Justia ERISA Opinion SummariesArticles Posted in Government Law
Md. Ins. Comm’r. v. Kaplan
CareFirst, Inc., a nonstock, nonprofit Maryland corporation, is a holding company with two subsidiaries that provides health insurance for millions of Maryland residents. State law confers broad authority on the Maryland Insurance Commissioner to oversee its operation and adherence to its mission. This case arose from the termination of Leon Kaplan, a former executive of CareFirst. CareFirst declined to pay part of the post-termination compensation set forth in Kaplan's employment contract, reasoning that the compensation was not for "work actually performed," as that standard had been interpreted by the Commissioner. The Commissioner affirmed the decision not to pay the benefits, concluding that the payments would violate Md. Code Ann. Ins. 14-139. The Court of Appeals affirmed, holding (1) the Commissioner's determination was not preempted by ERISA; (2) the Commissioner's construction of the insurance code was legally correct; and (3) there was substantial evidence to support the Commissioner's determination in this case.View "Md. Ins. Comm'r. v. Kaplan" on Justia Law
Appeal of A&J Beverage Distribution, Inc.
Respondent A&J Beverage Distribution, Inc. appealed decisions of the Department of Labor (DOL) brought under the Whistleblowers' Protection Act by Petitioner Kevin Perrier. Petitioner worked for A&J as a truck driver. When he first started working, Petitioner did not participate in the company health plan. When premiums increased, Petitioner opted out of the plan. In 2009, rates decreased, and Petitioner claimed he was not informed of the decrease. When he sought information on the plan at that time, the company refused to give it to him. Petitioner notified the company that he had contacted the federal Department of Labor to learn more about his rights under ERISA with regard to notification of the company health plan. A&J then gave Petitioner the requested information, but shortly thereafter, he was terminated. The New Hampshire DOL hearing officer ruled that Petitioner "sustained his burden of proof to show that he was discharged in retaliation for having exercised his legitimate rights under the law." On appeal, A&J asserted preemption: that the whistleblower claim was preempted by ERISA. Upon review, the Supreme Court vacated the DOL's decision: "while the petitioner correctly notes that state and federal courts have concurrent jurisdiction over actions... his whistleblower claim is not such an action. ... [the Court] reject[ed] the petitioner's argument that DOL had jurisdiction over the petitioner's ERISA claim." View "Appeal of A&J Beverage Distribution, Inc. " on Justia Law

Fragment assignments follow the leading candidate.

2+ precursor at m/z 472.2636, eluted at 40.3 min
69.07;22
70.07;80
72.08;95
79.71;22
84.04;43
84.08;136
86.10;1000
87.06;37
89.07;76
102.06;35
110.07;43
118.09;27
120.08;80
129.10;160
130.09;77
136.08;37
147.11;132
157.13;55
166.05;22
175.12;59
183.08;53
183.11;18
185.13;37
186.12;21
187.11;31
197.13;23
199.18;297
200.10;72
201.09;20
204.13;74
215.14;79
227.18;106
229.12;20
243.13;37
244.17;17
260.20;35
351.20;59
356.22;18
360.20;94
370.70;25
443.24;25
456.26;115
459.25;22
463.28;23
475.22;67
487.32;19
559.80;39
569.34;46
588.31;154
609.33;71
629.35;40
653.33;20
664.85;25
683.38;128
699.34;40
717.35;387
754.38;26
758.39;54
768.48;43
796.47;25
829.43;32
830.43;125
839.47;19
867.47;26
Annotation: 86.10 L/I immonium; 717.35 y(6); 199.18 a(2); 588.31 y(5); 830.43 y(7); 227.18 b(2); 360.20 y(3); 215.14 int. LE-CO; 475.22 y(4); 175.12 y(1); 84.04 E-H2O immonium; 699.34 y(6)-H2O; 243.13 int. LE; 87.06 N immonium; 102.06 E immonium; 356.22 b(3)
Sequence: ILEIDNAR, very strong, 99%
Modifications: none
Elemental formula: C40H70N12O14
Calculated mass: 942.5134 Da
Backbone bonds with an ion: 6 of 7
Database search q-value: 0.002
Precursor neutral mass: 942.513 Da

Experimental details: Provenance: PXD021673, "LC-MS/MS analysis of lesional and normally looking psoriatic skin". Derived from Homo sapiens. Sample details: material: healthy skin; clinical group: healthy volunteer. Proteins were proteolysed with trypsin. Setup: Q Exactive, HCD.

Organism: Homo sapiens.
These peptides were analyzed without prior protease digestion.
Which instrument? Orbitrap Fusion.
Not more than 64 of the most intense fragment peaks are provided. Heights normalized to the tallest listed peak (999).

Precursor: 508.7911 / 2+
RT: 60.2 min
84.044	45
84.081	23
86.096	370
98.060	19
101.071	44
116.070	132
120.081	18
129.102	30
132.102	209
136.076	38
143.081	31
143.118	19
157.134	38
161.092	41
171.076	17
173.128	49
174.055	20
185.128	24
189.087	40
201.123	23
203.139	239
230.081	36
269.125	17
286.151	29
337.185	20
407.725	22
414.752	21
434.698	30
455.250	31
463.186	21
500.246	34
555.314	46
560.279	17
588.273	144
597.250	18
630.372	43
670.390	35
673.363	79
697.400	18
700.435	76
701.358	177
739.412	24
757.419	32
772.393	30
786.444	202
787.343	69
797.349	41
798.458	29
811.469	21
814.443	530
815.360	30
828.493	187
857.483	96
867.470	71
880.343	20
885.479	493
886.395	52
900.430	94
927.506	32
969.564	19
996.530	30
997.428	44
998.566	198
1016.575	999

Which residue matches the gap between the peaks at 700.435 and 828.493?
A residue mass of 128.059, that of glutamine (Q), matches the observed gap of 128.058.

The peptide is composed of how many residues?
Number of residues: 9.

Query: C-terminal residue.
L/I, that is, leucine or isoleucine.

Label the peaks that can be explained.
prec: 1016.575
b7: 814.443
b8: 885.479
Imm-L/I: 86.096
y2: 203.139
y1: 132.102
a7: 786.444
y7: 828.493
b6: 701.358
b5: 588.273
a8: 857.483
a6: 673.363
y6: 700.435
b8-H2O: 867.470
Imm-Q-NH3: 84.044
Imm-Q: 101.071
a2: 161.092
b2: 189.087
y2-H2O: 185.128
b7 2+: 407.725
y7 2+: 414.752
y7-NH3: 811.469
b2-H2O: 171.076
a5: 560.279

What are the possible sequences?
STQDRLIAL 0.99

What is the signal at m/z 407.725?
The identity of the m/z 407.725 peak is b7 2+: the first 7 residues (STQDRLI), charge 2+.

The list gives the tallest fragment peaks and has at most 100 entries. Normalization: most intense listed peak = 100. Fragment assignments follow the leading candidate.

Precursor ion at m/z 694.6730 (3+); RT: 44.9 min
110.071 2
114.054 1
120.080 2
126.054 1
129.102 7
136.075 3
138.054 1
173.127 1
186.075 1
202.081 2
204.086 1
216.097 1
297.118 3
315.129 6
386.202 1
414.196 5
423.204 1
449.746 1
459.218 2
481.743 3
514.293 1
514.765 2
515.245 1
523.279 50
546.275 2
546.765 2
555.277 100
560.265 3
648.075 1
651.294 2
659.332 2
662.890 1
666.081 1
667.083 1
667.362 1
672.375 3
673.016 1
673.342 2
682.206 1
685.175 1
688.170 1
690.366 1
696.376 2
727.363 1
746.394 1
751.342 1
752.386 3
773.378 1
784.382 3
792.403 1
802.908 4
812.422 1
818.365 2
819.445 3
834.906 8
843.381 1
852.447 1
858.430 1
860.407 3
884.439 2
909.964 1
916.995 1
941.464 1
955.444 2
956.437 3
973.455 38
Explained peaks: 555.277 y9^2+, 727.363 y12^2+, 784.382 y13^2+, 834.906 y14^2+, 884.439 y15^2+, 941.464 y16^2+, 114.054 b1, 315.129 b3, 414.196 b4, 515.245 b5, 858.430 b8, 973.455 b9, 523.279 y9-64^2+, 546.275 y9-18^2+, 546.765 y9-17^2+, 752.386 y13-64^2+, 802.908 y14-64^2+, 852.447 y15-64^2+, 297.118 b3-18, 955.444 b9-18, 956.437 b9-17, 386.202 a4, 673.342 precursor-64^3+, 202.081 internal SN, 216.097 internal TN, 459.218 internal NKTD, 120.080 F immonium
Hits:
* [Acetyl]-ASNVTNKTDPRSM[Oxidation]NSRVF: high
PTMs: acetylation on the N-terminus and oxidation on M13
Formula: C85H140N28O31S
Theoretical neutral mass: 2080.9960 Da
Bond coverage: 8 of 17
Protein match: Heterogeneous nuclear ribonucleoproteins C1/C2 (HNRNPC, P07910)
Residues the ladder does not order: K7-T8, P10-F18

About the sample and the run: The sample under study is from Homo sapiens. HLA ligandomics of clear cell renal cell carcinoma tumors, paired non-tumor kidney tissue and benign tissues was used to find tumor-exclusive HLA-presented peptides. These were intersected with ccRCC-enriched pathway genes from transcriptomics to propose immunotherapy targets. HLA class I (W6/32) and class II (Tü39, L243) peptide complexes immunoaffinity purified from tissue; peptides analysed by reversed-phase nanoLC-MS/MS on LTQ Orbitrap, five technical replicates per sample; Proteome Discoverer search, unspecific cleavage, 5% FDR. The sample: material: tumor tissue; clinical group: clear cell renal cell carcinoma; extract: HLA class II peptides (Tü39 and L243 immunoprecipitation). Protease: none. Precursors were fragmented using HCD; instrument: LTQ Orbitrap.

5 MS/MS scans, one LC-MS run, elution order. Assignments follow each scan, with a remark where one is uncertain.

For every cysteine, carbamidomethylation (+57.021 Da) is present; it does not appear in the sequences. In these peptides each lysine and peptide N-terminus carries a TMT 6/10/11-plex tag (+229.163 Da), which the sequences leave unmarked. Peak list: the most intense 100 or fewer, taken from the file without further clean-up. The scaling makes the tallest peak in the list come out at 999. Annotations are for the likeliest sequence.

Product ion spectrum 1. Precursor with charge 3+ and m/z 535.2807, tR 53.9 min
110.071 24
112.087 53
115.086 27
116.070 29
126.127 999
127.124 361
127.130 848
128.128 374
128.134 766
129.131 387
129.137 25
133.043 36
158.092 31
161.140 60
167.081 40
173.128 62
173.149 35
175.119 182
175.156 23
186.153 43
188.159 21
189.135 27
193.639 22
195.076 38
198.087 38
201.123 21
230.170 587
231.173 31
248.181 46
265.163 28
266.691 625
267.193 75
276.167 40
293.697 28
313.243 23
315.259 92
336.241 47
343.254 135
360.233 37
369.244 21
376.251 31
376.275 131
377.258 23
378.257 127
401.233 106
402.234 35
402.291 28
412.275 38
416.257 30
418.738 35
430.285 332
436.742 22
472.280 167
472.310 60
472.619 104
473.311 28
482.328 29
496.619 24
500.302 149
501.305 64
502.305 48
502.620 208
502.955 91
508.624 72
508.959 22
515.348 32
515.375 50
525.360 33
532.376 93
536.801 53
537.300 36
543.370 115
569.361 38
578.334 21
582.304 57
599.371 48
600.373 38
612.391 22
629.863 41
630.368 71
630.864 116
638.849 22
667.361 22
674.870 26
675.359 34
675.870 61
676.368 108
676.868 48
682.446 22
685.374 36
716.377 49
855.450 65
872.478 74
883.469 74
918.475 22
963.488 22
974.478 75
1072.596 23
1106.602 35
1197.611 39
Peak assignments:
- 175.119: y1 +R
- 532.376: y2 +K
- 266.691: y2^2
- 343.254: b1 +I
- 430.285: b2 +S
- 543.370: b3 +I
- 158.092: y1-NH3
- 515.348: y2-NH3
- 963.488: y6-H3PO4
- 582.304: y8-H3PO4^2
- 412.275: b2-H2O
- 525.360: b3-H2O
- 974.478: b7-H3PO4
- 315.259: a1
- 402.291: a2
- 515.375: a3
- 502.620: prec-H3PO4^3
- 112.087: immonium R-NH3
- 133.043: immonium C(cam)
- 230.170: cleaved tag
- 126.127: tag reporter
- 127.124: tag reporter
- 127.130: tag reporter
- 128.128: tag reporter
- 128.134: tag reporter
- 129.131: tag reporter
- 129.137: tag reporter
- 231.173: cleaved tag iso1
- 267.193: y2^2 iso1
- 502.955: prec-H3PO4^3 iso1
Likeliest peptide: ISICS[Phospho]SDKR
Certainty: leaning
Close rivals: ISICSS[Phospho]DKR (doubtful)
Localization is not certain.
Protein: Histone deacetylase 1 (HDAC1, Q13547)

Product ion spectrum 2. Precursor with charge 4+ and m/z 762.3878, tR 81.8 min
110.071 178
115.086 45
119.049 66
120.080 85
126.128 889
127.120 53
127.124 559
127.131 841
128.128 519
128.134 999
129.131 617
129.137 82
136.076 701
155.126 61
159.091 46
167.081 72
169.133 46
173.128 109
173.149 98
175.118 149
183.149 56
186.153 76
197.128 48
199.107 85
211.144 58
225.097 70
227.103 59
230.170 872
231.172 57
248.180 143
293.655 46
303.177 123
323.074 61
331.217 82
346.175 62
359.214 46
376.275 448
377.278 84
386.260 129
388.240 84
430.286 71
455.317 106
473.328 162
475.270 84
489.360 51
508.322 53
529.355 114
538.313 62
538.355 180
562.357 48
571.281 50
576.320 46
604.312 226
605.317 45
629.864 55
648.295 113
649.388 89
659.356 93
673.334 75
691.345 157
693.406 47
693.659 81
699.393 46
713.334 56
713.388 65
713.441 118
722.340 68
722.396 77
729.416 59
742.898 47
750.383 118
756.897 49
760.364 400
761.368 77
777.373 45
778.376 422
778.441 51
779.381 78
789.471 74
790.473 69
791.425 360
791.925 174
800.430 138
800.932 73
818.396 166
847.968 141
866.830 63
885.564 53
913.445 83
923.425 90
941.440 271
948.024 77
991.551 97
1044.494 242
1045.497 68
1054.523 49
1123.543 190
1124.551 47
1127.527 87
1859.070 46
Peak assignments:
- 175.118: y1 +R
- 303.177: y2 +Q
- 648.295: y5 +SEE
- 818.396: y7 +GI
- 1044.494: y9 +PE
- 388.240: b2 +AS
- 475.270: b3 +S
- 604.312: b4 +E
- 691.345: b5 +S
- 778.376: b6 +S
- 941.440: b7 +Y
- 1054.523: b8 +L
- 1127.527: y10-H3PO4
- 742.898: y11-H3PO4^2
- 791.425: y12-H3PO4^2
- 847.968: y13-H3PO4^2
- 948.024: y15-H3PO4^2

Steffens v. BlueCross BlueShield
John Steffens, a beneficiary under an ERISA plan provided by BlueCross, required surgery after an automobile accident. BlueCross paid for a significant portion of Steffens' medical expenses as it was required to do under the Plan. Steffens then sued the other individual in the accident, naming BlueCross as a defendant. Steffens asked for a judgment against BlueCross foreclosing any claim it may have had for subrogation. BlueCross filed a counterclaim against Steffens, alleging it had paid $67,477 on behalf of Stevens and that under the Plan, Steffens was obligated to reimburse BlueCross. The circuit court ordered Steffens to reimburse BlueCross $64,751 plus attorney fees. The court of appeals reversed the circuit court's order and remanded, holding that BlueCross must prove that the surgery-necessitating injuries were related to the accident. The Supreme Court granted review and reversed the judgment of the court of appeals, holding that it was not arbitrary and capricious for the Plan administrator to interpret the Plan and conclude that BlueCross was entitled to reimbursement because the expenses that BlueCross paid arose from an accident for which a third party may have been liable.View "Steffens v. BlueCross BlueShield" on Justia Law